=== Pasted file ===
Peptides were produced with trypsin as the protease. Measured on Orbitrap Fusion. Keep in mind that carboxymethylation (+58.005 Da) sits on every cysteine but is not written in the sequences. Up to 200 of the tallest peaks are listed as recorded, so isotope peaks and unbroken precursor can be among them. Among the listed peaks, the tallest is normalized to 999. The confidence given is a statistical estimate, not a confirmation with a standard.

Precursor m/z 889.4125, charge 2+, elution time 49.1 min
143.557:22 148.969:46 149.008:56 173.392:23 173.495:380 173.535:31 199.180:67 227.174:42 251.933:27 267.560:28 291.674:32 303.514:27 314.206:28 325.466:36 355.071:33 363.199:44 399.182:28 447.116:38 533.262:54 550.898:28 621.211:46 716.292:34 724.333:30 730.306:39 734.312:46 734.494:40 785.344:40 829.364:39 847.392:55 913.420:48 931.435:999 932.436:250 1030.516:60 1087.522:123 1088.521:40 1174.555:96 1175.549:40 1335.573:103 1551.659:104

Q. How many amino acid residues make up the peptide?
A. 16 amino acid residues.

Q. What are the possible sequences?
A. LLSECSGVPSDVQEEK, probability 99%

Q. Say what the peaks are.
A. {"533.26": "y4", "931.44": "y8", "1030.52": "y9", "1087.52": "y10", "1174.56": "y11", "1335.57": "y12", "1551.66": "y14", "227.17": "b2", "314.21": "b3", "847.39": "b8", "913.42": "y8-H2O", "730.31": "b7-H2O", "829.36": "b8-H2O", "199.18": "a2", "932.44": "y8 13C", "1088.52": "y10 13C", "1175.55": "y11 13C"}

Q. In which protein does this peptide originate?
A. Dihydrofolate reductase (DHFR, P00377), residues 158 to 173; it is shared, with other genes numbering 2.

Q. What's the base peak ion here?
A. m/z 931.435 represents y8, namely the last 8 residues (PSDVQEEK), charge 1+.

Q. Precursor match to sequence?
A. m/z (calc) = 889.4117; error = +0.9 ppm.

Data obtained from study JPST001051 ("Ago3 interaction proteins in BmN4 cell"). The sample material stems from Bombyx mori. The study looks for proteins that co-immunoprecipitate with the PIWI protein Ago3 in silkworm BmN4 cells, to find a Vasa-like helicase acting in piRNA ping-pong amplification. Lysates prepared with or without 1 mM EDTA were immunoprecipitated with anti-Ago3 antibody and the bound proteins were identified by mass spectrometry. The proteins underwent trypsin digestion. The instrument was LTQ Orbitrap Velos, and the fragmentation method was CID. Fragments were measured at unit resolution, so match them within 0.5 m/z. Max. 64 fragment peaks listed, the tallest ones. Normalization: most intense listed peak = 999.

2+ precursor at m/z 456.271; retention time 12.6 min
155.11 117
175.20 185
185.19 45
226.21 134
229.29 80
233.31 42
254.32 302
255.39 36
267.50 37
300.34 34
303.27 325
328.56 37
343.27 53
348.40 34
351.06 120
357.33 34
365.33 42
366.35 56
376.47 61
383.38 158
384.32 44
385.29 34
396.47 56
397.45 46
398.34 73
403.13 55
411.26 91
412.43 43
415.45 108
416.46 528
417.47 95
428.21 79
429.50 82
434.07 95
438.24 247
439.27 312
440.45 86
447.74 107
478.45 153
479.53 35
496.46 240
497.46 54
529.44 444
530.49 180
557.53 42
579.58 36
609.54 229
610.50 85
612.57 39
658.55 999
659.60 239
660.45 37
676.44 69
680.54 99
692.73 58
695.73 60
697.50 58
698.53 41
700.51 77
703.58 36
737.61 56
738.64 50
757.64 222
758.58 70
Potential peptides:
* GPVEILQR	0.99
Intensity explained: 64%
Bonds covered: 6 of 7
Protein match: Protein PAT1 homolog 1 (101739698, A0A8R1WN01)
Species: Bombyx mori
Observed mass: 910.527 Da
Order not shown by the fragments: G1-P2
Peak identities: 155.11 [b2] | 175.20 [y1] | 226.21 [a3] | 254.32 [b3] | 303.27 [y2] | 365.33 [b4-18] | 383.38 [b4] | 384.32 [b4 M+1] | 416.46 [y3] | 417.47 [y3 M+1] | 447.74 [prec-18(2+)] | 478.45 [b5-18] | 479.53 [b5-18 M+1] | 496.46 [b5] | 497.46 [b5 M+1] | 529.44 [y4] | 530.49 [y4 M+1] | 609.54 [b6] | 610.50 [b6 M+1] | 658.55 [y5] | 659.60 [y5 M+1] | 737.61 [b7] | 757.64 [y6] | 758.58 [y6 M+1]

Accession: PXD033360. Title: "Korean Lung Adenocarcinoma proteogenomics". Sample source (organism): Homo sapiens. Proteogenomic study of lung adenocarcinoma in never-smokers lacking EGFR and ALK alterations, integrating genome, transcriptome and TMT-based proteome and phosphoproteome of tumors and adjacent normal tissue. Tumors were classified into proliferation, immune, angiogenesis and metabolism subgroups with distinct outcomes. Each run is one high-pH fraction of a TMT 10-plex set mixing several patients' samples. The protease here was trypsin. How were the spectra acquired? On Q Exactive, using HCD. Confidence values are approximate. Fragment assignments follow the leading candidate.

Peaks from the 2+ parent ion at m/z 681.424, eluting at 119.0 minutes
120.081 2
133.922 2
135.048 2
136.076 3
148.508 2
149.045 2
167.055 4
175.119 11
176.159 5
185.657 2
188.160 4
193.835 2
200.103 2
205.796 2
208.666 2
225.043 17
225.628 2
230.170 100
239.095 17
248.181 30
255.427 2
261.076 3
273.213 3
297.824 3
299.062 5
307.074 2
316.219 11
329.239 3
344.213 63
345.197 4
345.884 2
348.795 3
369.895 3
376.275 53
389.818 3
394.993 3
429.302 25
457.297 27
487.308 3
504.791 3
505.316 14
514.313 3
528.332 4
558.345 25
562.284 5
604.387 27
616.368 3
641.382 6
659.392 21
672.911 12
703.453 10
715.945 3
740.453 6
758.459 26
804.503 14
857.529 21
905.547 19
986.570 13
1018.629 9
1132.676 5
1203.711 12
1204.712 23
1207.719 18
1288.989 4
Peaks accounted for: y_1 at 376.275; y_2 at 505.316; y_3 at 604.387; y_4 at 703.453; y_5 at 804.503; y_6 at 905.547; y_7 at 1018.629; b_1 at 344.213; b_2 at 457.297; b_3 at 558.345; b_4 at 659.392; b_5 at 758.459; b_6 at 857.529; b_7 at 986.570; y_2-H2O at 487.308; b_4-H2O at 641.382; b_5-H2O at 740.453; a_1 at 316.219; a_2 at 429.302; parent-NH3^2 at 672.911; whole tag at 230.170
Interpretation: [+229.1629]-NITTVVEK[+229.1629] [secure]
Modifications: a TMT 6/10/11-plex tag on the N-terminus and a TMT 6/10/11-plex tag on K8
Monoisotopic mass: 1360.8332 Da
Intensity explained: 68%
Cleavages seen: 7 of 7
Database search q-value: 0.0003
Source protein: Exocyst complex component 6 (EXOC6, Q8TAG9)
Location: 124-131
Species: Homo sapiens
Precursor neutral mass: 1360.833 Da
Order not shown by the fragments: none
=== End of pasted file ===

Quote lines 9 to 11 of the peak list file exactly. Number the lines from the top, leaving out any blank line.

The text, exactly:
A. {"533.26": "y4", "931.44": "y8", "1030.52": "y9", "1087.52": "y10", "1174.56": "y11", "1335.57": "y12", "1551.66": "y14", "227.17": "b2", "314.21": "b3", "847.39": "b8", "913.42": "y8-H2O", "730.31": "b7-H2O", "829.36": "b8-H2O", "199.18": "a2", "932.44": "y8 13C", "1088.52": "y10 13C", "1175.55": "y11 13C"}

Q. In which protein does this peptide originate?
A. Dihydrofolate reductase (DHFR, P00377), residues 158 to 173; it is shared, with other genes numbering 2.